GNOG is a puzzle game about exploring huge heads that are full of secrets to , like an interactive children's toy.

It’s beautiful, which is unsurprising for an art-focused team, and it tickles the same kind of pleasure glands as games like Hohokum and Monument Valley – simple, gorgeous games with color, vibrancy and intelligent design at their heart.


The new game from Katamari Damacy creator Keita Takahashi and Journey producer Robin Hunicke has the potential to be something truly special.

It’s a sweet toybox of a game where everything is a new friend, where the button prompts are strange and unexpected verbs from “bomb” to “poop”, and where the bright, colourful world takes you by surprise every few seconds.

It’s more of a playroom, a space to be silly in and to experiment with, than a typical game – but we get the feeling that it's exactly what we might need in 2017.


A combination of brilliant thoughts that no one else might have ever come up with, Cuphead is an action game that focuses on what might be called “boss battles”, but with everything done in a memorable art style that’s heavily inspired by 1930s animation.

It’s bloody difficult, too, with the developers focusing on a Dark Souls level of combat where the player can fully engage with frame-perfect attacks and hitbox exploits, if they want to. But even if they don’t, it’s hard not to fall in love with something when it’s as stylish and unique as Cuphead.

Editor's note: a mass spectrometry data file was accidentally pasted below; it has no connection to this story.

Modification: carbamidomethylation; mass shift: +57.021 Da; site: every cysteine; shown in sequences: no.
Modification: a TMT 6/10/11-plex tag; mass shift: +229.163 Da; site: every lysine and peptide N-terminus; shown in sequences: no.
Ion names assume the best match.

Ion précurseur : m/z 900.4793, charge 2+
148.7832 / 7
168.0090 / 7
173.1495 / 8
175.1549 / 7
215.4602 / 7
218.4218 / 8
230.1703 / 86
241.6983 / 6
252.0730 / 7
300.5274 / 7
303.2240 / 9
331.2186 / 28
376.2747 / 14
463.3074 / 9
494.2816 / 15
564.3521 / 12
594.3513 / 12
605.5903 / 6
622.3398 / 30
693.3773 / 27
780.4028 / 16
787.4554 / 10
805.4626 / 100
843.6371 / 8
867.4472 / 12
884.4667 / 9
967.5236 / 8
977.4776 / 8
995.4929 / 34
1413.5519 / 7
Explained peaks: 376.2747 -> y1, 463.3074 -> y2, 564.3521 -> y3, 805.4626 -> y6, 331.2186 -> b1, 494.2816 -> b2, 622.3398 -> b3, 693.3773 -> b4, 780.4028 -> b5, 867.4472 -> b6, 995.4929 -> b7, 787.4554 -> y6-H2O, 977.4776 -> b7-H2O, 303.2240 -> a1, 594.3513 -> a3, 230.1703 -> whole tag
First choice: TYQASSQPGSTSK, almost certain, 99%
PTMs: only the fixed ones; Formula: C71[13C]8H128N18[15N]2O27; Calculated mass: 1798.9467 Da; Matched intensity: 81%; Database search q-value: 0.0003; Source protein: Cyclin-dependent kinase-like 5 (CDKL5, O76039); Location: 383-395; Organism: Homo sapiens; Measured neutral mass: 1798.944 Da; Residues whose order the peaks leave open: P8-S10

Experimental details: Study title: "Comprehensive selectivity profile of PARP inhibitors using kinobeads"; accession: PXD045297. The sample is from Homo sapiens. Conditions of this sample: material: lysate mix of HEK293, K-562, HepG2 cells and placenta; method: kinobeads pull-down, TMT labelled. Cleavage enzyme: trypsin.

Knights & Bikes

Surfing on the wave of nostalgia that brought us shows like Stranger Things is Knights & Bikes, a game that perfectly captures that childhood feeling of exploration and wonder.

When things go wrong in their little hometown, it’s up to best friends Nessa and Demelza to save the adults – and the world! – from mortal peril.

There’s something incredibly special and heartwarming about everything in Knights & Bikes, from the hand-drawn art style to the amazing music and the fact that all of it, every part, seems like something you would have done as a kid: cycling around the woods, keeping mysterious detritus as “treasure” and making up fantastical adventures in your head.

Secret Legend

The pitch here – and what you’ll be hearing from people excitedly about it – might be little more than “Zelda, but with a fox”, but Secret Legend is more than that.

Combining the intricate combat of Dark Souls with the mystery-filled intrigue of early Legend of Zelda games, Secret Legend aims to straddle the between the nostalgia of your early childhood and the excitement and innovation of modern games.

Old Man’s Journey

2017 might be the year of the quieter, more introspective indie game, and Old Man’s Journey fits the bill perfectly.

Bright, pastel colors evoke a Mediterranean seaside feeling in a world that you gently, slowly explore as a sweet old man who just wants to sit down for a while. Each stop you take along the way unravels more of his sad, sad story, told entirely through beautiful, heartbreaking art.